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At the Joint District 65/202 Committee meeting on Sept. 14, several members of each Board and the top administrators from each District met to discuss agenda items for the Joint District 65/202 School Board meeting scheduled for Oct. 23.
Participants in the Sept. 14 meeting discussed a wide range of topics including the Districts’ Joint Literacy Goal, alignment and linkage of the Districts’ longitudinal data, collaboration between the Districts on equity initiatives, and a closer look at how (TWI) students are faring.
The Joint Literacy Goal
Representatives of both Districts cited specific ways that the Districts’ partnership with each other and with community organizations, especially those focused on early childhood education, can help achieve the Districts’ Joint Literacy Goal. Adopted by both Boards in January 2014, the Joint Literacy Goal is to “ensure that all students are proficient readers and college and career ready by the time they reach 12th grade.”
District 65 Superintendent Paul Goren suggested that the committee look at the ramifications of Sean Reardon’s nationwide study. “Look at what happens prior to grade three,” he said.
Dr. Reardon, a Stanford education professor who spoke at ETHS on May 4, conducted a study of test scores of all third- through eighth-grade students in the nation over a five-year period. He said the data demonstrate “a very strong relationship” between socioeconomic status and average academic achievement. The data suggests that communities need to consider the opportunity gaps that exist prior to third grade, given that wide gaps in test scores exist by both race and income level at third grade, and all student groups show roughly the same amount of academic growth between third and eighth grades.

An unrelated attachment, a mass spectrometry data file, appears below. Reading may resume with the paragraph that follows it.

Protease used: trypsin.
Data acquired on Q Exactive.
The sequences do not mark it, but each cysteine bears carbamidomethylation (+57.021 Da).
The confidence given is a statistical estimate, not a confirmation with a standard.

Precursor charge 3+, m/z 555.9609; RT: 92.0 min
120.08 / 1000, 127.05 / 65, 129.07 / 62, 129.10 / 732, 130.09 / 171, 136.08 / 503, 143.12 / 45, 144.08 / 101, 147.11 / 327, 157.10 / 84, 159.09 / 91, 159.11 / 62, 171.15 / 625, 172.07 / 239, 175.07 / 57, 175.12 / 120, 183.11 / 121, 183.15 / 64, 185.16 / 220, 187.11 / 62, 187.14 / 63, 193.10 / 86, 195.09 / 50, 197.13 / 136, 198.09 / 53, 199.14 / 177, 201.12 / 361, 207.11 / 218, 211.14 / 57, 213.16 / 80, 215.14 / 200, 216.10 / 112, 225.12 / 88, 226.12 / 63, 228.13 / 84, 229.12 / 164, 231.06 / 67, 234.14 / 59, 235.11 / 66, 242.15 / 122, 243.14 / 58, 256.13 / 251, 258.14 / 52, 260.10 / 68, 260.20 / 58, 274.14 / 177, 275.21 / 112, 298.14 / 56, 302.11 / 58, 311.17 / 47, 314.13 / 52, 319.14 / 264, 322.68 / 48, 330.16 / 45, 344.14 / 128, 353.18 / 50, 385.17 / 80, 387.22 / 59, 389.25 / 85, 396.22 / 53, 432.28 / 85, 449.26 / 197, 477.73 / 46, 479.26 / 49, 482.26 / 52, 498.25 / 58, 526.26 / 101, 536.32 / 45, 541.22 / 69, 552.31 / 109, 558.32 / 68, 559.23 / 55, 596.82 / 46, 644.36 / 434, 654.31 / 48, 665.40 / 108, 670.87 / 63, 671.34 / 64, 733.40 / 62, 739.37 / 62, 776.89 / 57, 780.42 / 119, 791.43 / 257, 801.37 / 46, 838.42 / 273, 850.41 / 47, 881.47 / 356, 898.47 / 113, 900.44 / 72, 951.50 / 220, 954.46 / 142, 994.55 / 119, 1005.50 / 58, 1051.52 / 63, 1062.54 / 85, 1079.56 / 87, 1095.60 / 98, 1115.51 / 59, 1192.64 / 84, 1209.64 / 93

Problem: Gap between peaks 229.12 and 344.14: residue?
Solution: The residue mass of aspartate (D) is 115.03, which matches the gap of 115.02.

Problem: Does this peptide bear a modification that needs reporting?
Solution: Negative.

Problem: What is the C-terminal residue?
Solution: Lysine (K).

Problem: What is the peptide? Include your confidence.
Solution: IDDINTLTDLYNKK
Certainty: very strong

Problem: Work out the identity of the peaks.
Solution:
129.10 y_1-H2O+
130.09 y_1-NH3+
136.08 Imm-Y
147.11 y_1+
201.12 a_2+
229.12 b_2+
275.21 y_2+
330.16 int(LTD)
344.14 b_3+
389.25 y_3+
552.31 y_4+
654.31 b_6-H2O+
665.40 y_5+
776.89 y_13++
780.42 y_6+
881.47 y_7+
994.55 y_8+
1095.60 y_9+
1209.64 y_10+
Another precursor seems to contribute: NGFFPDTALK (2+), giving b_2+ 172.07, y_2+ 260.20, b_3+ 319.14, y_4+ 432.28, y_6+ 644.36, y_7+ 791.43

District 202 Superintendent Eric Witherspoon said, “I don’t use [the term] ‘achievement gap’ anymore.” Instead, he said, he uses “equity” versus “inequity.” He suggested that the Districts re-visit the data “to see why these issues are still so compelling in this District.”
District 202 School Board President Pat Savage-Williams agreed. “It’s throughout our system,” she said, noting that the Courageous Conversations National Summit scheduled in October has a special session for school board members.
District 65 Board member Sergio Hernandez said, “The rule we use to measure success is a problem. Look at the opportunity gap. Move beyond test scores. They’ll always tell us there will be this differential. If we can have a more comprehensive look at opportunity gaps and how we can close those – [they are] measureable in after-school program attendance – then the outcome in test scores will improve.”
Dr. Goren suggested that the committee look into the work that Cradle to Career does relative to early childhood development, as well as other opportunities for community partnerships. “A vast number of children are getting pre-K experience. Now we are looking at the quality of that experience and what does it tell us,” he said.